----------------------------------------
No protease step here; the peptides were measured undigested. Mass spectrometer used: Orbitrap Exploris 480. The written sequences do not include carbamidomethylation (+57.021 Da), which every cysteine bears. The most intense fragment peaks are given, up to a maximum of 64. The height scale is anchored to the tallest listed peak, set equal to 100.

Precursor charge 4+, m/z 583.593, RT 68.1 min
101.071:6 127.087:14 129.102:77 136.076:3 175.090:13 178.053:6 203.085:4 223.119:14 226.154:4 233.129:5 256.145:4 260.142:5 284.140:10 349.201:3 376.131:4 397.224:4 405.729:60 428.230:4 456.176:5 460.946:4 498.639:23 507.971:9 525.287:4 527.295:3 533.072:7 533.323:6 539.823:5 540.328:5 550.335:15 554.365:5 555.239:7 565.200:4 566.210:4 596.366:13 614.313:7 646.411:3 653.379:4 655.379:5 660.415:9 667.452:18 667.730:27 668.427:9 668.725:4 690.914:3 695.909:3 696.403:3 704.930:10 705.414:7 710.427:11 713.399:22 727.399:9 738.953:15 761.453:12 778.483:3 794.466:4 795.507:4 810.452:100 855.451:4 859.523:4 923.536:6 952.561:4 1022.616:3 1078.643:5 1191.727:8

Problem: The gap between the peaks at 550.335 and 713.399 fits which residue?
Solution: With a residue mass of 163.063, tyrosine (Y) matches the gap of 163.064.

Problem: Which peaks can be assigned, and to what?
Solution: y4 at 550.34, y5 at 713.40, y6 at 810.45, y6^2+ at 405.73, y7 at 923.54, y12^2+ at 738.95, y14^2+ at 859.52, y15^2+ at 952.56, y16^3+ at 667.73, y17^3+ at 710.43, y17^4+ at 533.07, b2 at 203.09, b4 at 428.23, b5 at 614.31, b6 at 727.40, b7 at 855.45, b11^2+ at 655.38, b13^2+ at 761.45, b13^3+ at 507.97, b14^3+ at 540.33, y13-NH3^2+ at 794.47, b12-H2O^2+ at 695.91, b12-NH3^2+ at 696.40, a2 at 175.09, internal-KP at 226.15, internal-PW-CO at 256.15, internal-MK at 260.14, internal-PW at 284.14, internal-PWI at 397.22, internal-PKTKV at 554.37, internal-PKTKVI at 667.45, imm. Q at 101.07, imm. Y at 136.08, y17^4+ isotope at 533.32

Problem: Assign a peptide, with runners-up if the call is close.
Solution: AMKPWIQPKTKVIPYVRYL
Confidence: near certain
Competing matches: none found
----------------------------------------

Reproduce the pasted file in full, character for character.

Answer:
No protease step here; the peptides were measured undigested. Mass spectrometer used: Orbitrap Exploris 480. The written sequences do not include carbamidomethylation (+57.021 Da), which every cysteine bears. The most intense fragment peaks are given, up to a maximum of 64. The height scale is anchored to the tallest listed peak, set equal to 100.

Precursor charge 4+, m/z 583.593, RT 68.1 min
101.071:6 127.087:14 129.102:77 136.076:3 175.090:13 178.053:6 203.085:4 223.119:14 226.154:4 233.129:5 256.145:4 260.142:5 284.140:10 349.201:3 376.131:4 397.224:4 405.729:60 428.230:4 456.176:5 460.946:4 498.639:23 507.971:9 525.287:4 527.295:3 533.072:7 533.323:6 539.823:5 540.328:5 550.335:15 554.365:5 555.239:7 565.200:4 566.210:4 596.366:13 614.313:7 646.411:3 653.379:4 655.379:5 660.415:9 667.452:18 667.730:27 668.427:9 668.725:4 690.914:3 695.909:3 696.403:3 704.930:10 705.414:7 710.427:11 713.399:22 727.399:9 738.953:15 761.453:12 778.483:3 794.466:4 795.507:4 810.452:100 855.451:4 859.523:4 923.536:6 952.561:4 1022.616:3 1078.643:5 1191.727:8

Problem: The gap between the peaks at 550.335 and 713.399 fits which residue?
Solution: With a residue mass of 163.063, tyrosine (Y) matches the gap of 163.064.

Problem: Which peaks can be assigned, and to what?
Solution: y4 at 550.34, y5 at 713.40, y6 at 810.45, y6^2+ at 405.73, y7 at 923.54, y12^2+ at 738.95, y14^2+ at 859.52, y15^2+ at 952.56, y16^3+ at 667.73, y17^3+ at 710.43, y17^4+ at 533.07, b2 at 203.09, b4 at 428.23, b5 at 614.31, b6 at 727.40, b7 at 855.45, b11^2+ at 655.38, b13^2+ at 761.45, b13^3+ at 507.97, b14^3+ at 540.33, y13-NH3^2+ at 794.47, b12-H2O^2+ at 695.91, b12-NH3^2+ at 696.40, a2 at 175.09, internal-KP at 226.15, internal-PW-CO at 256.15, internal-MK at 260.14, internal-PW at 284.14, internal-PWI at 397.22, internal-PKTKV at 554.37, internal-PKTKVI at 667.45, imm. Q at 101.07, imm. Y at 136.08, y17^4+ isotope at 533.32

Problem: Assign a peptide, with runners-up if the call is close.
Solution: AMKPWIQPKTKVIPYVRYL
Confidence: near certain
Competing matches: none found